It's time for the winner of this year's MasterChef to be revealed. So we thought we'd take a look at what happened to the most recent victors after they won the coveted crown.
Tim Anderson - 2011
The American-born craft beer bar manager wowed John and Gregg by using elements of Japanese cooking in his dishes. Since he picked up the crown in April, he’s had stints at Le Gavroche and the Fat Duck and been an ambassador for Malaysian food. He says his longer-term ambition is to open restaurants. He blogs about London food and beer at iamaviking.com We've plenty of Tim's recipes here.
Dhruv Baker – 2010
The Mexican-born, Indian-raised Baker quit his job in media sales to take part in the 2010 series. Since his win he has been working with Michel Roux Jr at Le Gavroche, at De Librije in Holland and also cooking for private events. He’s in the process of setting up his own restaurant.
Mat Follas – 2009
After winning the title, New Zealand-born Mat found it difficult to raise the financial backing to open a restaurant so he went back to his job in IT. But he persevered and finally achieved his dream when he opened The Wild Garlic in Beaminster, Dorset in June 2009.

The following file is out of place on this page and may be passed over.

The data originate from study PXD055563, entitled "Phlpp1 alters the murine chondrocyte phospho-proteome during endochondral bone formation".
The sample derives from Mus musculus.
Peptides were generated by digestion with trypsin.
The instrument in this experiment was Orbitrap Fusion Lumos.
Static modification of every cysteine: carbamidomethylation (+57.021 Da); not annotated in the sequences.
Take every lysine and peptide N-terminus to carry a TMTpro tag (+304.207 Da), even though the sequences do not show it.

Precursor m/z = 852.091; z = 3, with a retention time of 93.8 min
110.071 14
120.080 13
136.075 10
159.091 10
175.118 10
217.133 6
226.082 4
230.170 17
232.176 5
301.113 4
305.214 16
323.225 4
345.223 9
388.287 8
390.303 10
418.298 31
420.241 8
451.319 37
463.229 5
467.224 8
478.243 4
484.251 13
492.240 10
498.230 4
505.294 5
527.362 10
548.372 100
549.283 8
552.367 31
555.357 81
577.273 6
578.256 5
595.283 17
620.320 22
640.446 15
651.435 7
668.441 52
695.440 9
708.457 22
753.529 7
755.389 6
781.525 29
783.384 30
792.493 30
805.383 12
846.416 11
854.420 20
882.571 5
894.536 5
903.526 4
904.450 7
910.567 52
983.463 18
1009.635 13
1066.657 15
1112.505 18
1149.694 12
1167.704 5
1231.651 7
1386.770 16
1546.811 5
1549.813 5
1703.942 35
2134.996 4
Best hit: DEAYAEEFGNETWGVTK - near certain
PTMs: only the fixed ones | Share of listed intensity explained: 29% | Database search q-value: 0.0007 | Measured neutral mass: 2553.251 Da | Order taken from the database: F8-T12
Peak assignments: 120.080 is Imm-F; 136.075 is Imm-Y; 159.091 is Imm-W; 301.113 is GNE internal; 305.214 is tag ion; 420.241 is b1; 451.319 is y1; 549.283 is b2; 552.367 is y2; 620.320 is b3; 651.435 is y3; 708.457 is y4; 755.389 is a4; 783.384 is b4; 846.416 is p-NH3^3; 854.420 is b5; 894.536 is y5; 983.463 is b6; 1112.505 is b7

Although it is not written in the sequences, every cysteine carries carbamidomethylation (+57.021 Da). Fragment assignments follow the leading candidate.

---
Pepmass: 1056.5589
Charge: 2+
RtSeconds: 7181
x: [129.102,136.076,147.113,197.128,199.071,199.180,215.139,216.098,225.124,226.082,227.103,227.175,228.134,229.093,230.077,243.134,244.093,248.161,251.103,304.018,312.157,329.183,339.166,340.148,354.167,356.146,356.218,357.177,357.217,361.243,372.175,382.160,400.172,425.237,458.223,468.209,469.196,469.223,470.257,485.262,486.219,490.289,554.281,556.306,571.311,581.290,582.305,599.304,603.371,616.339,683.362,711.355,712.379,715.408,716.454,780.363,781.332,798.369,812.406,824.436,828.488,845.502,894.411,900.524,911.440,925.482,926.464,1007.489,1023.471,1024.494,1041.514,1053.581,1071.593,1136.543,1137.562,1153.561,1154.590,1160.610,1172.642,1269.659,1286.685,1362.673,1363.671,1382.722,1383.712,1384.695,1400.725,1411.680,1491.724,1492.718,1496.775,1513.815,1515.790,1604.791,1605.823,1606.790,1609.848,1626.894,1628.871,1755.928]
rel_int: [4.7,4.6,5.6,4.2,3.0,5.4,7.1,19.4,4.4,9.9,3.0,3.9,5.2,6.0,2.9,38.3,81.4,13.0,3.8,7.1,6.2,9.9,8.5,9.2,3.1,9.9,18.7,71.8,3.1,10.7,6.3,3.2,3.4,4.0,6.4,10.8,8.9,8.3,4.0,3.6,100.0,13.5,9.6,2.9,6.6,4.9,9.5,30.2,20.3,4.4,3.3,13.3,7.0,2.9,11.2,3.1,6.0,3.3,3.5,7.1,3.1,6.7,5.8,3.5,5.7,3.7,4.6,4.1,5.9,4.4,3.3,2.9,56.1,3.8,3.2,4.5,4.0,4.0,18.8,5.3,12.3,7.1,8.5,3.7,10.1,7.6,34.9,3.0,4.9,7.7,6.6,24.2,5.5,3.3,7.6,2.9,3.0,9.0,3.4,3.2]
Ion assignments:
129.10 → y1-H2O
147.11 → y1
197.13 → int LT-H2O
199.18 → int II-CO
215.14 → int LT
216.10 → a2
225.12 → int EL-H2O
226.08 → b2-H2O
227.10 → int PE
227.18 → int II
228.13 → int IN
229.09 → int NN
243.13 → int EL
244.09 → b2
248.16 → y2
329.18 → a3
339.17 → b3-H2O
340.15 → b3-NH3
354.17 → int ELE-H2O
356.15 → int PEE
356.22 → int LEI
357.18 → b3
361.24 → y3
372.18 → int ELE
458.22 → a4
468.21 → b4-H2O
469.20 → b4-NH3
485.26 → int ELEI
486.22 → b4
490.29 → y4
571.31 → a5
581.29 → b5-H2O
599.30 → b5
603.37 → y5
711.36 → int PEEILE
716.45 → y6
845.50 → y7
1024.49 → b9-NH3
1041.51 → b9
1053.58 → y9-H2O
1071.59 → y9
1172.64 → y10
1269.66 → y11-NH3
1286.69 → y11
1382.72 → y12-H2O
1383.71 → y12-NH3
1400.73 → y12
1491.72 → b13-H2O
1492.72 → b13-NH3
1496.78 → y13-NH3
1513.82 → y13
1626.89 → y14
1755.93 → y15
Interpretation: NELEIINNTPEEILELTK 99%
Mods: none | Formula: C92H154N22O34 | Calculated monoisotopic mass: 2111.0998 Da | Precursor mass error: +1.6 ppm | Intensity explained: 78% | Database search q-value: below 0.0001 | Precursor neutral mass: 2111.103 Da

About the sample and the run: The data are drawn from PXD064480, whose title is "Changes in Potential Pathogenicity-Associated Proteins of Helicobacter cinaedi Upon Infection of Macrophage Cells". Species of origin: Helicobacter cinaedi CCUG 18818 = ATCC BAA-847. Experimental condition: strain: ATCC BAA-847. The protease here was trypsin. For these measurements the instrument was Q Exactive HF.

James Nathan – 2008
After his victory, former barrister James spent time honing his craft at Bentleys Oyster Bar in Piccadilly and at the Michael Caine-owned Bath Priory in Bath. He then moved to work as a chef at Rick Stein’s Seafood Restaurant in Padstow and is now setting up a catering business.
Steven Wallis – 2007
The former fashion strategist packed up his bags and travelled the world having culinary adventures. He’s put that knowledge to good use as a writer, private chef and flavour consultant. He still harbours the ambition of opening his own restaurant. He blogged as The Urban Foodie until 2010.
Peter Bayless – 2006
The former advertising man wrote a book about winning the 2006 edition of MasterChef entitled My Father Could Only Boil Cornflakes before going on to work at Le Gavroche. He now cooks at a variety of UK and French restaurants, writes for food magazines and teaches at cookery schools.
Thomasina Miers - 2005
Freelance food writer Thomasina continued her media career after winning the 2005 series, but this time she was the star of her own Channel 4 programmes and cookery books. She also had a spell at Petersham Nurseries, under the tutelage of Skye Gyngell, before she opened a Mexican restaurant in London called Wahaca. One restaurant has since expanded into six branches and a street kitchen.
This is a classic lovefood article that has been updated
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